their use setby concerns about climate change.
For example, Nordhaus (1991), Barbier and Pearce (1990), and Cline (1991).
Goudie, Environm ental Change, 2nd ed. (I1983).

4
The costof capitaland GEFcriteria
Figure 3. Carbon accumulations' A general principle of environmental policy-making
damage function is that policies that tackle an environmental problem
directly are both less costly and more effective than
those that deal with it indirectly. Thus taxes or
Margirnal regulations on pollution, such as on the sulfur or lead
Costs content of vehicle fuels, or on the treatment and
Safety
Margin disposalof spentnuclearfuels,arefar moreeffective
_l
\i ,,lin reducing pollution than, say, a general tax or a
\ ~ --
- - (n-f) restrictionon energy use. Indirect measures may
\| / 1 penalize clean and dirty fuels alike, and have only
0
L 1f ,
Accumulations
small effects on pollution, while raising costs appre-
ciably. By contrast, direct measures may reduce
pollution to low levels at a comparatively low cost.

to choose an accumulations limit appropriate to our A similar principle applies to proposals to lower the
environmental epoch, at which the marginal costs, test discount rate when deciding on investments
n - f, of maintaining the accumulations at a given intended to deal with global warming. It works both
level equal the present value of the marginal social as a blunt instrument of policy and may also lead to
costs to the world's communities of climate chang- decisions that contradict the aims of the policy;7 it
es associated with carbon accumulations, as indi- favors capital intensive solutions over labor inten-
cated in figure 3-not an unambitious objective for sive ones, and may sometimes work against invest-
decision-makers. The intersection of the damage ments with more immediate promise (such as
function and marginal costs gives an optimal level renewables) by giving added weight to those with
of accumulations under certainty. But since the more distant prospects (such as nuclear fusion). In
damage function is not known, some safe limit may general, lowering the discount rate is no substitute
eventually have to be decided upon based on the for direct measures to address a pollution problem,
findings of climate research and environmental and will not guarantee the required results. While
science. If there is also evidence of instabilities blunt instruments may sometimes serve a useful
arising, for example, from the positive feedback purpose, the preferred approach is to reflect environ-
between global warming and carbon releases from mental concerns directly in policy and, with due
sea and land masses overriding the various negative attention to the welfare of all parties (including
feedbacks-such that the marginal damage func- future generations), to use a discount rate equal to the
tion is thought to rise steeply-then presumably a opportunity cost of capital.
safety margin would need to be incorporated in any
agreed limit. This is the approach suggested for the GEF. Hence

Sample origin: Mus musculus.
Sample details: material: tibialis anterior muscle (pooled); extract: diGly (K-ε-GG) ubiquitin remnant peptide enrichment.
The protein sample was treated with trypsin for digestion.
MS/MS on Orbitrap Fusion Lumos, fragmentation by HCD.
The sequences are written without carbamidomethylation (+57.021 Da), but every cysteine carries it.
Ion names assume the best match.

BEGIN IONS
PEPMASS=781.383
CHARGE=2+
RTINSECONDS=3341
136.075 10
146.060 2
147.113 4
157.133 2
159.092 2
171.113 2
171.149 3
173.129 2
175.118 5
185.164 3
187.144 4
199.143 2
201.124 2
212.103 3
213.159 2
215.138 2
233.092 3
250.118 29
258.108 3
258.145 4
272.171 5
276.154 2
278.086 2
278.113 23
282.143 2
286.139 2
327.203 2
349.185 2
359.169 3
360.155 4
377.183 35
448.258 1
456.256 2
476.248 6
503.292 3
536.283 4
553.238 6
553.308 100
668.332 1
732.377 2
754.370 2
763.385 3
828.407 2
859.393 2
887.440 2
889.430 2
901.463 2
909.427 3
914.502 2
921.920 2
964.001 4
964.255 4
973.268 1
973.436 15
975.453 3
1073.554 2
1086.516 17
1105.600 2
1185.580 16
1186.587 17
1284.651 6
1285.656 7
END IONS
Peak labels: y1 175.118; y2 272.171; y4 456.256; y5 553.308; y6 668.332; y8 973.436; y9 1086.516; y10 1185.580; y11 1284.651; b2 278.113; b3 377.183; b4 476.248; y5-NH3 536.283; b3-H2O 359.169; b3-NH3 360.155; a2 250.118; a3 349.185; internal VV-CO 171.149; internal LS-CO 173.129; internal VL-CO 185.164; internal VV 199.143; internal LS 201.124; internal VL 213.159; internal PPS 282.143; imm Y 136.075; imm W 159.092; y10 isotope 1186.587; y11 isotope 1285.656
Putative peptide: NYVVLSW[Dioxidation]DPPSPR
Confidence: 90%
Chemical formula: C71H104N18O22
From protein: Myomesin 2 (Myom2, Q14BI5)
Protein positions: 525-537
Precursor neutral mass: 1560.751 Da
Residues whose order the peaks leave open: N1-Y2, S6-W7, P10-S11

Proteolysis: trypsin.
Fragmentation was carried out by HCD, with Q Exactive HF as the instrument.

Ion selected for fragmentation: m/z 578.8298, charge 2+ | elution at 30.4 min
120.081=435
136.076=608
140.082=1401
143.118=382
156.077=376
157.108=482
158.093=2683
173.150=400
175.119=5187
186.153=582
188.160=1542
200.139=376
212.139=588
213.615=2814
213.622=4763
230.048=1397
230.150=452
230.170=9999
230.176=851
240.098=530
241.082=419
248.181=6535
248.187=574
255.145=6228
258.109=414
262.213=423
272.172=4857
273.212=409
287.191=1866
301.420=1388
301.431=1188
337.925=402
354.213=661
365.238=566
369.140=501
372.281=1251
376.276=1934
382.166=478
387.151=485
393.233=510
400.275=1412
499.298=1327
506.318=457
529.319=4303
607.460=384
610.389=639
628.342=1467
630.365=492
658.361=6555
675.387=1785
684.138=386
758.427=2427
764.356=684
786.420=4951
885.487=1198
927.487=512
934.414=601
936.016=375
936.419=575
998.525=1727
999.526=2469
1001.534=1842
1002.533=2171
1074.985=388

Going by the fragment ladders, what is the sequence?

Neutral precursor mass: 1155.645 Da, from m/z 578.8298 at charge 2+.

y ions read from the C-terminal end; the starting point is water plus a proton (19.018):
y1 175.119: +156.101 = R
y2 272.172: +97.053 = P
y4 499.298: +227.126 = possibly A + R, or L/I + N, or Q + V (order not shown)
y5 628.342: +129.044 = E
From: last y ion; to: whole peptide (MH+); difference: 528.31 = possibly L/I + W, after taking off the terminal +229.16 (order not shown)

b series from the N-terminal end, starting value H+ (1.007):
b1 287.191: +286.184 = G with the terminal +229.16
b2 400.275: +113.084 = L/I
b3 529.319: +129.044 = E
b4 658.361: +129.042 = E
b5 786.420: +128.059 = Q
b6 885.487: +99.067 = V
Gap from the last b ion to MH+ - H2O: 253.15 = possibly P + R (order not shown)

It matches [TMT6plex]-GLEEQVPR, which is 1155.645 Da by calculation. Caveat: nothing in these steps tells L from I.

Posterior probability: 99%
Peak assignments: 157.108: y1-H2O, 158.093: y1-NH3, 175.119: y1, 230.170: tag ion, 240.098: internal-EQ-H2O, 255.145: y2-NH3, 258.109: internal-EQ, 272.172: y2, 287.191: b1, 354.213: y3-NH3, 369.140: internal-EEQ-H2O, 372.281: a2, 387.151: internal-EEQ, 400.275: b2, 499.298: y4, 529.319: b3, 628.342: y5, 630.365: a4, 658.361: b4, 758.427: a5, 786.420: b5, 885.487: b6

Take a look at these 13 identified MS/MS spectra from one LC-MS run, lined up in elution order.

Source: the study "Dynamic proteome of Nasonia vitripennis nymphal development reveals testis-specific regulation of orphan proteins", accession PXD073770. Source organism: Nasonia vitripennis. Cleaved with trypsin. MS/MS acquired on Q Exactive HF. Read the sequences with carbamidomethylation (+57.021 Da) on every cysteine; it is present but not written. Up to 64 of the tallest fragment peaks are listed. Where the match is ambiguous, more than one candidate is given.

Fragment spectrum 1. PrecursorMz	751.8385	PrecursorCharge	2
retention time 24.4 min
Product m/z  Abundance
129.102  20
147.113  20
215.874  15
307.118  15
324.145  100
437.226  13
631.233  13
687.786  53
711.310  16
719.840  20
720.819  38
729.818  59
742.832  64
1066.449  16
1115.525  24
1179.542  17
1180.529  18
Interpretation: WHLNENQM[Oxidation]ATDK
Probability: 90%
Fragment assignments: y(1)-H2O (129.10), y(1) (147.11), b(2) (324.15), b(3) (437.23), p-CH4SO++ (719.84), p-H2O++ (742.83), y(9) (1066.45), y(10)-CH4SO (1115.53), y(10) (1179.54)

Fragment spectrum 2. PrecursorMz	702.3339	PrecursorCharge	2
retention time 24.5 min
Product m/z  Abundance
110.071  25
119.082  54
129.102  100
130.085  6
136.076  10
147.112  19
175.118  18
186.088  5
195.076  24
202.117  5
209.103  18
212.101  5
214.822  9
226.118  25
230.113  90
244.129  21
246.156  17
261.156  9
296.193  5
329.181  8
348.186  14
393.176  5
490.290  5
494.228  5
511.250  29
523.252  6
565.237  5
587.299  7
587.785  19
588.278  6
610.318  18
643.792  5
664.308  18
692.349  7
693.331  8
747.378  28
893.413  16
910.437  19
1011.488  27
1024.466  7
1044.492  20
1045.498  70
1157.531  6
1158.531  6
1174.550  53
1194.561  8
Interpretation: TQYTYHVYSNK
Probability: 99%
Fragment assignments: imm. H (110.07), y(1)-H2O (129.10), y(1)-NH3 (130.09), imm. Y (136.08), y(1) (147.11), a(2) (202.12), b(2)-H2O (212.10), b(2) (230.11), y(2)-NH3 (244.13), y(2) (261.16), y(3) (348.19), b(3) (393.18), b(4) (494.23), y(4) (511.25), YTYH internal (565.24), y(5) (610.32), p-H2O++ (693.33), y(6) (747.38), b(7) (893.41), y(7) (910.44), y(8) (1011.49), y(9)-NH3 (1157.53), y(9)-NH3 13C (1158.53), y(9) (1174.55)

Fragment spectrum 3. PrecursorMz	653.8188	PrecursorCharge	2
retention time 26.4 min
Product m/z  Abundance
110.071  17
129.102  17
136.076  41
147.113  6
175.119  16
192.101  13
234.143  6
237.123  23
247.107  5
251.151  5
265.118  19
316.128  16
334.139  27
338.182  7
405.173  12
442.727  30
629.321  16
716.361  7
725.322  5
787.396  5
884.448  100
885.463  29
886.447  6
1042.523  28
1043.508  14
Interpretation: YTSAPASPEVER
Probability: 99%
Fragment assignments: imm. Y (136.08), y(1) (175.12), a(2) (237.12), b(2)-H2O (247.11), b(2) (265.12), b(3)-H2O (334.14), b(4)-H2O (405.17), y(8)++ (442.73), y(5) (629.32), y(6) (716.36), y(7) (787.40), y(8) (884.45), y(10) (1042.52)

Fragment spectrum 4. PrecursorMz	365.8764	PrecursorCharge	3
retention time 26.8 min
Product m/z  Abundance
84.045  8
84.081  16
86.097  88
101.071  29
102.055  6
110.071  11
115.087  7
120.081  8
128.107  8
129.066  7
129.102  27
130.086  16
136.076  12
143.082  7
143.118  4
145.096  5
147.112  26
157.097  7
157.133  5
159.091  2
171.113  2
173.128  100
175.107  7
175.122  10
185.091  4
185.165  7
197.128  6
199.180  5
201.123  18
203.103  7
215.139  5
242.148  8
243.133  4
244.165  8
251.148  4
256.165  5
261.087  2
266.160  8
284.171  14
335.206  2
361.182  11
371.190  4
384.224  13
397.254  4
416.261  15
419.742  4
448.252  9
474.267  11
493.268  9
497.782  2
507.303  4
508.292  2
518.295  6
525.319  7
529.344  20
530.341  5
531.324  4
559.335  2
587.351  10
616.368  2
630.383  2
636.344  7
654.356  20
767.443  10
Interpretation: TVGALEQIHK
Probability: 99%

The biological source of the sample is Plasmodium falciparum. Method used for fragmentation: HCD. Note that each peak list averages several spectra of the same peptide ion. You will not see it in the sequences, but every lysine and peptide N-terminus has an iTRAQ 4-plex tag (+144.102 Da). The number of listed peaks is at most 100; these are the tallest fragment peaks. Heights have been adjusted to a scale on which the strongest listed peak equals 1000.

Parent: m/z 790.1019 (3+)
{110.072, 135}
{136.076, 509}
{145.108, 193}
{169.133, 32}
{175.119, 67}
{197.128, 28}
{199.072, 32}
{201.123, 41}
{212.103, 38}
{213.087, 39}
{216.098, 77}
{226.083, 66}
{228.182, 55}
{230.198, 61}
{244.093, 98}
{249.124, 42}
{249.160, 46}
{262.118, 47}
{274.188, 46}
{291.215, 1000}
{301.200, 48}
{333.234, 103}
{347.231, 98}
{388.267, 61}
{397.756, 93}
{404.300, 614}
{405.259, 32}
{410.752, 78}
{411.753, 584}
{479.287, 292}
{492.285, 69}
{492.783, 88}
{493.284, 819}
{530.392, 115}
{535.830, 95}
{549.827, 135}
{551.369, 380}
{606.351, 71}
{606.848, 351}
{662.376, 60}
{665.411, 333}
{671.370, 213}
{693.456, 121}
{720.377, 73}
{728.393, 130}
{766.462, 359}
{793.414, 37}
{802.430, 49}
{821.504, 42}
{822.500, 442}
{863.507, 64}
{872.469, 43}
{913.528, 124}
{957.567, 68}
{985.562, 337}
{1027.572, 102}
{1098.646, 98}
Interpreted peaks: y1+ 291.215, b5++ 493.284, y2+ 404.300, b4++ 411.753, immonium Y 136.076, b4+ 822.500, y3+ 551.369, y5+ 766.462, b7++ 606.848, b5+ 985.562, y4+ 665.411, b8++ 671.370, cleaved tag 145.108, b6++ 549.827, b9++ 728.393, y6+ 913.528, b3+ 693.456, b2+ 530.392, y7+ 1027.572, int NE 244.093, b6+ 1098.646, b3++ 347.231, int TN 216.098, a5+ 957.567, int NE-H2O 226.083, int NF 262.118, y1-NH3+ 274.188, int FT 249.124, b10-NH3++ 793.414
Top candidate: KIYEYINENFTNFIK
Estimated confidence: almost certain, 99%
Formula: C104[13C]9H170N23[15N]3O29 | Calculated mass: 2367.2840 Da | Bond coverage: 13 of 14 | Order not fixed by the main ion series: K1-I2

the question is, how are the international and inter-
The marginal damage function may be a good deal generational concerns about global warming best
flatter over the short term than over the long term, reflected in its policies? Two rules might usefully be
due to the thermal inertia of the sea and land masses. followed.
If so, it is possible that we may overshoot the
accumulations constraint, and it would be neces- The first rule is to base the GEF portfolio on the types
sary to initiate a process of decumulation.6 In these of investments that would most likely be needed in a
circumstances, there would be a premium or rental scenario of global warming. The GEF then supports
element to be added to the carbon tax or shadow a precautionary policy in which the aim is to leave the
price formula noted above. international community well placed to respond to
6 Accordingto someestimates,netcarbonfluxesto theatmospherewouldbe negativeif thosefromfossilfuels werereducedtoless than
about2 to 3 billiontonnesper year (Bolinin Bolinet al. 1986;Hall andRosillo-Caille1990.)Thusdecumulationsarepossiblein principleif net
emissionsfromenergyrelatedactivitieswerereducedto 0 to 2 billion tonnesper year.
7 Markandyaand Pearce(1988, 1991).

5
the global warming problem should the need arise. costs of the fossil fuel alternative, and the equaliz-
Middle-of-the-roadscenarios,such as those on which ing discount (r*) is calculated, a value of r* greater
several cost-benefit studies have been based, are not than the opportunity cost of capital (OCC) will
relevant to the GEF. Such scenarios overlook the indicate that the project meets the criterion of cost-
asymmetry of risks (noted in figure 2), and also the effectiveness. (A value of r* < OCC would indicate
possibility of a much worse outcome than they that the project is an outlier.) Suppose we have two
project. The idea of a precautionary policy, like projects with different capital, operating, and main-
insurance policies, is to prepare for downside risks. tenance costs, but both reduce total emissions by the
Further, given the ambiguities in the evidence about same amount. Then the shadow value of reducing
the possible extent and consequences of climate the emissions, even if the reductions are achieved at
change, and that some relationships (such as ocean- different points in time, will be the same in both
climate interactions and ocean currents) have still cases (because the annual values are undiscounted).
not been modeled and estimated in a scientifically However, the present values of their capital, operat-